Pivovar Rakovnik Bakalar. I saw this on tap in a pub on George Street in Sydney. It was on special, $6.80 for a pint which is pretty cheap for old Sydney town. I was surprised to see it was from the Czech Republic and thought how bad can it be?

Typical pils appearance with a grainy malt aroma. Medium body and moderate carbonation. Mild grainy malt flavour, it seems quite lacking in flavour. There’s a bit of a chalky aftertaste and it’s missing that trademark crisp and bitter finish of a Czech pils.

Now I can why it’s on special... and I’m craving Baklava





Batch Brewing Ludwig. This is a type of beer you don’t often see brewed in Australia – a Maibock. It’s a type of strong lager which the brewers describe as “big and malty with a subtle hop presence”.

Red amber colour with a fine head and caramel malt aroma. Medium body and moderate carbonation. Starts with caramel malt flavour leading into a strange artificial cherry-like flavour.  Being 7% ABV it’s got that boozy, sweet malt thing going on which clashes the mysterious cherry-like flavour.

Not a fan.





Young and Jackson's Naked Ale. On a trip to Melbourne I swung by Young and Jackon’s after hearing about it from fellow Beerio, Graeme Bernauer.

Located on the corner of Swanston and Flinders streets, it’s a nice looking old school pub that’s been around since 1861. Along with the usual suspects I saw a tap of the pub’s own beer the strangely named Naked Ale. I decided to take a punt and order a pint of this mysterious ale.

Well it wasn’t what I was expecting. Very pale yellow, slightly opaque with a thin body and high carbonation.

It looks suspiciously like a mediocre Hefeweizen. I was expecting some kind of old school English style ale. It tastes like a very watery Hefeweizen. Thin body with a mild banana flavour and low bitterness. Halfway through I was wishing I got the Hop Hog for the same price. Apparently it is a Hefeweizen and is brewed by Matilda Bay Brewing Company.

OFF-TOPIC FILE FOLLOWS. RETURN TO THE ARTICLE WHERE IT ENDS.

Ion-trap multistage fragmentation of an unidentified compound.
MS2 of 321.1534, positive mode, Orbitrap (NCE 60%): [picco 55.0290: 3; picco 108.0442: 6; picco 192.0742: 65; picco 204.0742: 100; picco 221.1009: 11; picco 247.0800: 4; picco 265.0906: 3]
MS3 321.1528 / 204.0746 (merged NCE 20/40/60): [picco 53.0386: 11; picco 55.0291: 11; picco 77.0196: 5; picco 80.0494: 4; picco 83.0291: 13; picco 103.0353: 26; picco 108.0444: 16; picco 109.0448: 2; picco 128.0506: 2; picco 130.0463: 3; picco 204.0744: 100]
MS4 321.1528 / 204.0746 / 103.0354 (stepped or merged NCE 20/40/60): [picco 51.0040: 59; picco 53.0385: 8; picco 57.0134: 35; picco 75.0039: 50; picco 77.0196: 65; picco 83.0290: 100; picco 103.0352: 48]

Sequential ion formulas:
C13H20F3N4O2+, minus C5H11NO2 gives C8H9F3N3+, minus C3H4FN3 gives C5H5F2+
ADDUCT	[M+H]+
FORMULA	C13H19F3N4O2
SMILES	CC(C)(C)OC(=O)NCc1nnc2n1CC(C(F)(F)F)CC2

Six String Brewing Bobby Brown. I was keen to try this brew as I enjoyed their Dark Red IPA and Rye IPA. The name of this brew could be alluding to several things. Frank Zappa’s bizarre song of the same name or an R&B singer better known for his marriage to Whitney Houston, infidelity and drug use.

Bobby Brown is an American brown ale which utilises roasted and chocolate malts, some kind of American hops and is 5.1% ABV.

Dark amber colour with the aroma of a Tooheys Old. Medium to thin body with a surprisingly lacking mouthfeel. It tastes like a thin and slightly drier version of Tooheys Old.

Not angry just disappointed.





Stockade Premium Draught. This beer has all the warning signs of a bland beer. The inclusion of ‘premium’ in the name is a tell tail sign it’s going to be very ordinary.

In the language of beer, ‘draught’ merely means beer served from a cask or keg rather than a bottle or can. So all we can obtain at this point is it’s an ordinary beer poured from a beer tap. The large in-your-face metal tap decal is also a common ploy amongst beer chicken breweries. Stella, Carlton, Boags, and Cascade all use this tactic to attract the eye of the lazy drinker at the bar.

Contract brewery Brewpack, under the moniker Macarthur Grange Brewery, have released this as their first beer. 

The brewers describe it as a highly sessionable European style lager with a signature Australian finish. When I think signature Australian lager I think nasty metallic and sulphur aftertaste.

The name Stockade, which while briefly makes you think about the Eureka Stockade, soon leads to thinking stock standard lager. Yes that’s right this is really just another contract brew disguised as a craft beer on an already flooded market of tasteless lagers.

Some of you might be surprised I found this beer boring. It’s like a Carlton Draught with less flavour. Drinking it is quite a chore.

This is the kind of beer that will be on a permanent jug special at your boring, soulless local.





Murray's Rudeboy Pilsner. Previously only available on tap, Murray’s pilsner is now available in bottles after an expansion of their Bob’s Farm brewery.

This is a pils based on a Czech style but with a new world twist. It’s no secret head brewer Shawn Sherlock is a fan of Kiwi hops. So along with the usual European malts, Motueka and Pacifica hops from New Zealand were thrown into the mix.

Pale yellow colour, moderate to high carbonation with a thin head. Strong grassy European lager aroma. It tastes like Heineken with extra grass thrown in with a more bitter finish.

If you like those grassy tasting pilsners that come in green bottles you might like it.